Selbach Oster Zeltinger Sonnenuhr Riesling Auslese 2019
Zeltinger Sonnenuhr is the top Grand Cru and the Selbachs are the primary owners of this site. This is the steepest of the three vineyards, and there are large outcroppings of rock with chunks of blue Devonian slate with a very shallow subsoil of decomposed slate. This is also the driest of the vineyards, and generally speaking, these wines are full-bodied, and a bit more flashy.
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The 2019 Zeltinger Sonnenuhr Riesling Auslese * is from the Kalk plot close to the Mosel River, which almost always gets clear and clean botrytis. Intense and concentrated on the flinty and refined nose, this is a crystalline and salty-piquant ZSU with grip and tension and almost ice wine-like acidity. Tasted at the domain in September 2020.
This is opulent and harmonious, as much about the texture and balance as the apricot, peach and floral aromas and flavors. It's also subtle, rather than in-your-face, yet shows complexity and mineral-tinged length. Drink now through 2040.
Since 1661 the Selbach family has owned vineyards in the Mosel region. Their main treasure is simply what nature presents us with: excellent vineyard-sites, and old, ungrafted vines on steep, south-facing slopes planted on heat-retaining, mineral-rich, rocky slate soil. Their philosophy of winemaking is "hands-on" in the vineyards and "hands-off" in the cellar. Most of Selbach Oster wines are still fermented and matured in the traditional oak "Fuder"-barrels supplemented by a small number of stainless-steel vats. They do not use new oak for Rieslings to preserve the delicate structure of subtle fruit and crisp acidity as purely as possible
Following the Mosel River as it slithers and weaves dramatically through the Eifel Mountains in Germany’s far west, the Mosel wine region is considered by many as the source of the world’s finest and longest-lived Rieslings.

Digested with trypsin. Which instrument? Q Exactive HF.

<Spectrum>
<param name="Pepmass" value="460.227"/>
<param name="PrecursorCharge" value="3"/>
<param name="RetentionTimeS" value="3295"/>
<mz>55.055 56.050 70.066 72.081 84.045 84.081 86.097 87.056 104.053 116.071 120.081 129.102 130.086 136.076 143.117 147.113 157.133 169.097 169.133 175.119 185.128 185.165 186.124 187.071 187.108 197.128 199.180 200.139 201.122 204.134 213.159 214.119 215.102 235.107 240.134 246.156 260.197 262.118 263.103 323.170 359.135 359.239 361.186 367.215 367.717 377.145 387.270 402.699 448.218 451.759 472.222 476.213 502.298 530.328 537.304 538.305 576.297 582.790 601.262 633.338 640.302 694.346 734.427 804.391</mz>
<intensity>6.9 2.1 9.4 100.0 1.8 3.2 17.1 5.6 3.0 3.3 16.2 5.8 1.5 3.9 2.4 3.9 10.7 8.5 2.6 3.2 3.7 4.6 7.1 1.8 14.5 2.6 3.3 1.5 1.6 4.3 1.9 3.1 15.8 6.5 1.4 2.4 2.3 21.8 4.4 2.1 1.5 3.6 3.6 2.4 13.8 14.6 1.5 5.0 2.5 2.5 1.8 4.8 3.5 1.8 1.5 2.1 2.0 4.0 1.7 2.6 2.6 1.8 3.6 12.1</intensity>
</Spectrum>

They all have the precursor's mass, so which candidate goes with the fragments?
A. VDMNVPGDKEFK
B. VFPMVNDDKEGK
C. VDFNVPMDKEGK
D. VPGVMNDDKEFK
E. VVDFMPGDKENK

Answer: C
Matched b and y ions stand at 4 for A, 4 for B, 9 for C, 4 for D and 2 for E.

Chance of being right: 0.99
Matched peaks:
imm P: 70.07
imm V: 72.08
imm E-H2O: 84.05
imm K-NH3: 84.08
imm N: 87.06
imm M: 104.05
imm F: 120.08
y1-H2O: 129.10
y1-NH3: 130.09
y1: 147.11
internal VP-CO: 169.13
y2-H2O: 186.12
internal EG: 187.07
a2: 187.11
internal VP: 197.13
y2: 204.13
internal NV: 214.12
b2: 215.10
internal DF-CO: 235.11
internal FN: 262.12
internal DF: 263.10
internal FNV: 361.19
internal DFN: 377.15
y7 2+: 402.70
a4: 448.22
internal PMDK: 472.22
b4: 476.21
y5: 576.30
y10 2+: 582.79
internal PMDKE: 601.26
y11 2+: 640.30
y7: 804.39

Mosel’s unique and unsurpassed combination of geography, geology and climate all combine together to make this true. Many of the Mosel’s best vineyard sites are on the steep south or southwest facing slopes, where vines receive up to ten times more sunlight, a very desirable condition in this cold climate region. Given how many twists and turns the Mosel River makes, it is not had to find a vineyard with this exposure. In fact, the Mosel’s breathtakingly steep slopes of rocky, slate-based soils straddle the riverbanks along its entire length. These rocky slate soils, as well as the river, retain and reflect heat back to the vineyards, a phenomenon that aids in the complete ripening of its grapes.
Riesling is by far the most important and prestigious grape of the Mosel, grown on approximately 60% of the region’s vineyard land—typically on the desirable sites that provide the best combination of sunlight, soil type and altitude. The best Mosel Rieslings—dry or sweet—express marked acidity, low alcohol, great purity and intensity with aromas and flavors of wet slate, citrus and stone fruit. With age, the wine’s color will become more golden and pleasing aromas of honey, dried apricot and sometimes petrol develop.
Other varieties planted in the Mosel include Müller-Thurgau, Spätburgunder (Pinot Noir) and Weissburgunder (Pinot Blanc), all performing quite well here.
Riesling possesses a remarkable ability to reflect the character of wherever it is grown while still maintaining its identity. A regal variety of incredible purity and precision, this versatile grape can be just as enjoyable dry or sweet, young or old, still or sparkling and can age longer than nearly any other white variety. Somm Secret—Given how difficult it is to discern the level of sweetness in a Riesling from the label, here are some clues to find the dry ones. First, look for the world “trocken.” (“Halbtrocken” or “feinherb” mean off-dry.) Also a higher abv usually indicates a drier Riesling.